Saturday, November 28, 2009

Call of the Gold Rush

By Anthony Vasquez

The first Thanksgiving dinner was held nearly 400 years ago. The pilgrims were some of the first immigrants from Europe and their experiences influenced American history. This is reminiscent of the first immigrants to come to the United States from East Asia. They too have contributed to our rich society.

The Chinese were the first, arriving in large numbers around 1850. Drought in southern China pushed many villagers to seek out new opportunities away from home. The news of the discovery of gold in California made its way to China and thousands decided to take the risk to get rich in the USA.

Picture of buildings in San Francisco's Chinatown

The early Chinese entered the United States in San Francisco. This is the Chinatown there. (Photo

In 1850s and 1860s California, many worked as domestic servants, opened up restaurants and laundries, or became gold miners. Another popular job was construction work on the Central Pacific Railroad, which in 1869 was connected with the union Pacific to form the countries first transcontinental railway. The Chinese worked long days, 30 to 35 workers per group, or tong. According to Eloise Paananen and George Tsui, this is what they ate:

Each tong had a Chinese cook who served a healthy diet of dried bamboo sprouts, seaweed, mushrooms, salt cabbage, and five kinds of vegetables. They had Chinese bacon, poultry, and cuttlefish, abalone, dried oysters, and four kinds of dried fruit, sugar, sweet rice crackers, vermicelli, peanut oil, tea, and rice. They drank only tea made from boiled water that carriers brought in several times a day.

In his book roughing It, Mark Twain wrote positively of the new immigrants. “They are quiet, peaceable, tractable, free from drunkenness, and they are as industrious as the day is long. A disorderly Chinaman is rare, and a lazy one does not exist.”

It may be that because of their work ethic native-born politicians moved to exclude Chinese immigrants’ participation in political affairs. Among the many unfair conditions Chinese lived through then, their testimonies were not admissible in courts and their children were allowed to attend a public school only if white parents at said school consented to it.

In 1882, the U.S. government passed a law greatly limiting Chinese immigration. Regulations were tightened in 1892. Here is how lee Chew, an immigrant from southern China’s Guangdong province sums it up in a 1903 article in the Independent magazine:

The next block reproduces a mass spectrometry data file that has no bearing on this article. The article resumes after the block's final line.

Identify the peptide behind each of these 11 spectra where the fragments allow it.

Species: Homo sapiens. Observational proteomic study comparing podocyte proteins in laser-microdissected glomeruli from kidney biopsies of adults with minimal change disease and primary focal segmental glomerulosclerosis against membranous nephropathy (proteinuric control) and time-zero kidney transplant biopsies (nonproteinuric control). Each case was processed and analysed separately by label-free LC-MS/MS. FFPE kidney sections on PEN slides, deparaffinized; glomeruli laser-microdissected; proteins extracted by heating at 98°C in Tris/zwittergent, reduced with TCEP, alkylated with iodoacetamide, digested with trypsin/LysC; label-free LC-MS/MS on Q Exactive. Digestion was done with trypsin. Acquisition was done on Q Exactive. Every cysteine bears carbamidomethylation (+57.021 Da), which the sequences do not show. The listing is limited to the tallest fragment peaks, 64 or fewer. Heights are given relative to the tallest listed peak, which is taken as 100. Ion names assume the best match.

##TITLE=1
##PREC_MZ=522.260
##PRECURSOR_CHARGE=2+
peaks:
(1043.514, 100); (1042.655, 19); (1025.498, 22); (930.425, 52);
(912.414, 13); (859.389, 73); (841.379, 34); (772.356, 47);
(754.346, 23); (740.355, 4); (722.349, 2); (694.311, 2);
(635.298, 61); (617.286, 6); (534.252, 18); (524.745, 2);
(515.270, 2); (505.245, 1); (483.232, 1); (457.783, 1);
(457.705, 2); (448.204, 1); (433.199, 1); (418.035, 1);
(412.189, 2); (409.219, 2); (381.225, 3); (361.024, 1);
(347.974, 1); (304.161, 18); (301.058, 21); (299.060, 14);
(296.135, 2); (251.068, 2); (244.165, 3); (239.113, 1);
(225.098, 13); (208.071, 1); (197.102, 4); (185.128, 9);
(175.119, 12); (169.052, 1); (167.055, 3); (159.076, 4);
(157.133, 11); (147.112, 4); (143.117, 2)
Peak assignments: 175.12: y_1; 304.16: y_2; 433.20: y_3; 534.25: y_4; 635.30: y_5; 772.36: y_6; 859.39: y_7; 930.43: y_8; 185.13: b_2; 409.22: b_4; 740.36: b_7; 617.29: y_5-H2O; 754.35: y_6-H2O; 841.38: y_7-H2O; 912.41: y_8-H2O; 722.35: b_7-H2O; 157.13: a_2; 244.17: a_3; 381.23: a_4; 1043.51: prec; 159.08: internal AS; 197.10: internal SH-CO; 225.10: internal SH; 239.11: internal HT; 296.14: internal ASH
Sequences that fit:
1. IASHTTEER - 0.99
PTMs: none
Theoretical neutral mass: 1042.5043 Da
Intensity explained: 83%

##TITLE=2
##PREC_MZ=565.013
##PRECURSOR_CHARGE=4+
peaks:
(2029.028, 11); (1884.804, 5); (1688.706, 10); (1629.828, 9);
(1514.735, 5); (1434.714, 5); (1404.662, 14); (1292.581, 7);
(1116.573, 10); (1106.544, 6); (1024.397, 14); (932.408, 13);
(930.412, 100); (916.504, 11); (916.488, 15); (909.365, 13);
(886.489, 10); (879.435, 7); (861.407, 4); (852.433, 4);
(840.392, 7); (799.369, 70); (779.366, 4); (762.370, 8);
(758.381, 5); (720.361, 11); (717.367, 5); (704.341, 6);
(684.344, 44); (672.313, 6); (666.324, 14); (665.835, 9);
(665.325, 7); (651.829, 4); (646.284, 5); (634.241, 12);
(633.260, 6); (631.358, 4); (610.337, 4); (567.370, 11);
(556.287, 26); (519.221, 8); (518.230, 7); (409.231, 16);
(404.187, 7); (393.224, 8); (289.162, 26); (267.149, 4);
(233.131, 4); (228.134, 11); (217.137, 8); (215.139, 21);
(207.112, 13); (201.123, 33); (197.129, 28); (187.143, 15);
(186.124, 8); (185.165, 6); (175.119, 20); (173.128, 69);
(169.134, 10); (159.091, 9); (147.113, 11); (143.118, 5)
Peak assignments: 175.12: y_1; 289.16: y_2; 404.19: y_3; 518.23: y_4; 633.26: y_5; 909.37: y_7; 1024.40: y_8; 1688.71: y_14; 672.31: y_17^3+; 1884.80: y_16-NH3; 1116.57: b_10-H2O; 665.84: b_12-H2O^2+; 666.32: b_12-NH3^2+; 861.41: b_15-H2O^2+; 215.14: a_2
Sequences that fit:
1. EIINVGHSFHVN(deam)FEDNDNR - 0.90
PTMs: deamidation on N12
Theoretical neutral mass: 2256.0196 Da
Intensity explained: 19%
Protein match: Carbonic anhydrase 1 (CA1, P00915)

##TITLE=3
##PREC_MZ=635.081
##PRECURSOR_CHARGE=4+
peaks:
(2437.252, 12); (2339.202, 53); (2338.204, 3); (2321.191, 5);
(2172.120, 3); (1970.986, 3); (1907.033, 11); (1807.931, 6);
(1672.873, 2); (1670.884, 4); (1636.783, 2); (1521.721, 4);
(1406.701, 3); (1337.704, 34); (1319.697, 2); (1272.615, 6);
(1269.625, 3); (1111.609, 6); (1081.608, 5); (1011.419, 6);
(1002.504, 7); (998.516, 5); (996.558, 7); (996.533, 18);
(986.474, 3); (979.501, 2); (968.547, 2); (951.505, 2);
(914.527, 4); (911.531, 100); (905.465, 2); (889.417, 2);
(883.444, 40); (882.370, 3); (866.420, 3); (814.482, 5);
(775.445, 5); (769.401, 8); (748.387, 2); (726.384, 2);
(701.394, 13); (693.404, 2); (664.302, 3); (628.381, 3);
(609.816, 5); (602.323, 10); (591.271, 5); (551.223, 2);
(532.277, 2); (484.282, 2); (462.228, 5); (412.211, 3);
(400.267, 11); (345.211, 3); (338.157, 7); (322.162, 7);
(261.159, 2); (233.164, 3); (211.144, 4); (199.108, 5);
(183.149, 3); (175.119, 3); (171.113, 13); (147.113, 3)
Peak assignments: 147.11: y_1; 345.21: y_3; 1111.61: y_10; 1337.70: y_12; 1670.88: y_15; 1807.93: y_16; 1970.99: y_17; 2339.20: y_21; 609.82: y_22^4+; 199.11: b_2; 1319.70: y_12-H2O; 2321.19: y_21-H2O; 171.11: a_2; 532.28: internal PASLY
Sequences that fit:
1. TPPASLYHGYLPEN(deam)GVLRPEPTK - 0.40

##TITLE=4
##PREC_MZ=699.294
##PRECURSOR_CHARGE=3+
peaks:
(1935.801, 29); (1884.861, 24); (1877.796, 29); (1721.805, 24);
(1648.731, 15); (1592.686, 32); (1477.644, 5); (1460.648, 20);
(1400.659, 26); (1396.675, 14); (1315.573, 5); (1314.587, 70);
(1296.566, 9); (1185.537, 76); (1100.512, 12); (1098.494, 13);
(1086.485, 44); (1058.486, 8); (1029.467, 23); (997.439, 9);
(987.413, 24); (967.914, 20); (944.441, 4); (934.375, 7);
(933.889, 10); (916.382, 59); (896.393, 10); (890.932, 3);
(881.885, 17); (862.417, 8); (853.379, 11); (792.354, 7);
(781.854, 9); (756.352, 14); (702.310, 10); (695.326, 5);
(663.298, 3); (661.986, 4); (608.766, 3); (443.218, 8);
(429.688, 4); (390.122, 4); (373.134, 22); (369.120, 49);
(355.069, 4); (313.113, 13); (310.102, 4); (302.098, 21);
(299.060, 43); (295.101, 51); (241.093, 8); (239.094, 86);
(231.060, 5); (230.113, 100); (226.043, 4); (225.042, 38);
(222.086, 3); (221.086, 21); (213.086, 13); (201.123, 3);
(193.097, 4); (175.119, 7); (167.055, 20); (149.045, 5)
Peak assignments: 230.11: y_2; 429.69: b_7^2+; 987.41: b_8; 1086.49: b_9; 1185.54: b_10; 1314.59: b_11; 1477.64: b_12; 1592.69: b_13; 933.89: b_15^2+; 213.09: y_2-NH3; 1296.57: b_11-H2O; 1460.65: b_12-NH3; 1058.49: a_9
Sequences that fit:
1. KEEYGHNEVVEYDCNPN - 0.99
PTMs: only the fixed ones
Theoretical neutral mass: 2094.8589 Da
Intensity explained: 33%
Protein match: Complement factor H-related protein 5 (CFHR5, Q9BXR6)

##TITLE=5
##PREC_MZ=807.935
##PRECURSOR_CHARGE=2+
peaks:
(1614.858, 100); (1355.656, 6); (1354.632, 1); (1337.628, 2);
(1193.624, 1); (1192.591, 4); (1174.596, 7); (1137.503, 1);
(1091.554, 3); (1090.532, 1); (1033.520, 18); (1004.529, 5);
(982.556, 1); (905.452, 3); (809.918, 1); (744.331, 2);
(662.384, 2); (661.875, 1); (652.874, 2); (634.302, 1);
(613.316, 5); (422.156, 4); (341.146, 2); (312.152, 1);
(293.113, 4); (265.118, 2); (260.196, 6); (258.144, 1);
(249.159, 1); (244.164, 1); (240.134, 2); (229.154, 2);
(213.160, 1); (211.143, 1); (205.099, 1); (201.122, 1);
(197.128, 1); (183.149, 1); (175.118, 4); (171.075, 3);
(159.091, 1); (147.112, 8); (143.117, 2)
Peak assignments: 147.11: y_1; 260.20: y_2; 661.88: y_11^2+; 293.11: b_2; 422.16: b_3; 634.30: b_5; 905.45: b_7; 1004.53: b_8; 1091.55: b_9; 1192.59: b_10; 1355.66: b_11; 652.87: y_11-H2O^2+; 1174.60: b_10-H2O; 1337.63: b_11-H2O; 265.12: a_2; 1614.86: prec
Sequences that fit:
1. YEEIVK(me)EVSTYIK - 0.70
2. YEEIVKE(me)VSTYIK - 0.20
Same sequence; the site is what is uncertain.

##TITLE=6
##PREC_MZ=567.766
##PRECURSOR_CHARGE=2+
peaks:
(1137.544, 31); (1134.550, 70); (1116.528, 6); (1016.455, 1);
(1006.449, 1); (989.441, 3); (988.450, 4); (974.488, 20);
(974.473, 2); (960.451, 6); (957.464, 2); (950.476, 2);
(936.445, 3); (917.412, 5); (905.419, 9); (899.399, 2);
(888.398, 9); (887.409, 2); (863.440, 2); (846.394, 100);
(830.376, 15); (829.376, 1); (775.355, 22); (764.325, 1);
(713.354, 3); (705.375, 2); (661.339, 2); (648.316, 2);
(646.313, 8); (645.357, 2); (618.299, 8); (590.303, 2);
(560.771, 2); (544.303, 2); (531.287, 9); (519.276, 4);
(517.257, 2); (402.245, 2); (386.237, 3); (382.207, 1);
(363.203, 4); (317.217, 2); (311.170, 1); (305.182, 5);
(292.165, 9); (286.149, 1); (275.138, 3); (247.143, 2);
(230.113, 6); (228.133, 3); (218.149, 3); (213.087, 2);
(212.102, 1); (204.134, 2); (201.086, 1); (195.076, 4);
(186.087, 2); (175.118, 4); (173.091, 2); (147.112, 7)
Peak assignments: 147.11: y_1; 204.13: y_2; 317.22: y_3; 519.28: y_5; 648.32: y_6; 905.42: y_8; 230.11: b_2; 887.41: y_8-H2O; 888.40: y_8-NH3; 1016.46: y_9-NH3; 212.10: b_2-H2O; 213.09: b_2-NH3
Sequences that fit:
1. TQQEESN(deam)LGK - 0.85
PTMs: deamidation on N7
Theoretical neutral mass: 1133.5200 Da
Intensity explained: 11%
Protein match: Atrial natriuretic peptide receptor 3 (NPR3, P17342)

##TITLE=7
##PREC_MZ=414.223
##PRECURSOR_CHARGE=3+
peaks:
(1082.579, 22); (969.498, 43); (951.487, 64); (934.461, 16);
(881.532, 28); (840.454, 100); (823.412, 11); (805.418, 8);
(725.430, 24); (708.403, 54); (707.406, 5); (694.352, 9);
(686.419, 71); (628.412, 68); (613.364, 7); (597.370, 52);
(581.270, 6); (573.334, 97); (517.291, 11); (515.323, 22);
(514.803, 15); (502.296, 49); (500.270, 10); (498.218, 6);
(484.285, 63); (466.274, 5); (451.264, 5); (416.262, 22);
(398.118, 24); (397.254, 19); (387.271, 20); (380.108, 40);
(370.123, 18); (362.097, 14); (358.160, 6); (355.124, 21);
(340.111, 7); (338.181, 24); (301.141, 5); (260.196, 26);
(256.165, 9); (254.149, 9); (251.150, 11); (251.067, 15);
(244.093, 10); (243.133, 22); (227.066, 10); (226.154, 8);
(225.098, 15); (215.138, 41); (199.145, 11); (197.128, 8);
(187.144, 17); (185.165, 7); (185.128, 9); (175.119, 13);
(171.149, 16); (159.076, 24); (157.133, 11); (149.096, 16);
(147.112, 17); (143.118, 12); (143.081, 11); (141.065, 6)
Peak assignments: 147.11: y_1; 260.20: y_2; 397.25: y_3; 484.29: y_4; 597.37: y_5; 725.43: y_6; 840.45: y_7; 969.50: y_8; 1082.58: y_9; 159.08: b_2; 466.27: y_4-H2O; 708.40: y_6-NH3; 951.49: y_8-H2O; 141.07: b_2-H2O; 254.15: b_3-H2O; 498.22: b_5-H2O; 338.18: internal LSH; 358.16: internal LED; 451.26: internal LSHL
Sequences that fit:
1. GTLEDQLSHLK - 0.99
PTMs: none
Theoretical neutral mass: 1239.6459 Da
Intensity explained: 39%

The treatment of the Chinese in this country is all wrong and mean. It is persisted in merely because China is not a fighting nation. The Americans would not dare to treat Germans, English, Italians or even Japanese as they treat the Chinese, because if they did there would be a war.

That was in the late 1800s. Fast-forward to today and the picture has changed for the better. There are nearly three million people of Chinese ancestry living in the United States holding jobs in all sectors of the economy and many Chinese students thrive in our education system. This is a reminder of a people’s perseverance to endure in tough environments and strive for success.

Related Links+

Roughing It by Mark Twain by way of the Library of Congress
Mark Twain's Observations of Chinese Immigrants
Last updated July 14, 2003

American Waves by way of The World and I
The Chinese in America
By Eloise Paananen and George Tsui
January 1987

Chinatown San Francisco
History of San Francisco Chinatown

Sunday, November 22, 2009

Japanese Health Care

By Anthony Vasquez

In the American health care debate, some reformers point to other countries’ medical models for guidance. Along with the United Kingdom, France and Germany, some say Japan’s medical health insurance system looks like a good model to copy.

The United States: Health care is about 15 percent of gross domestic product (GDP). Employer-purchased insurance is the norm. Some people buy individualized plans. Public programs are in place for the very poor. Federally-funded Medicare covers people over 65 and some people with disabilities. Estimates put the number of uninsured Americans at around 47 million. Last night, the U.S. Senate agreed to debate health care reform.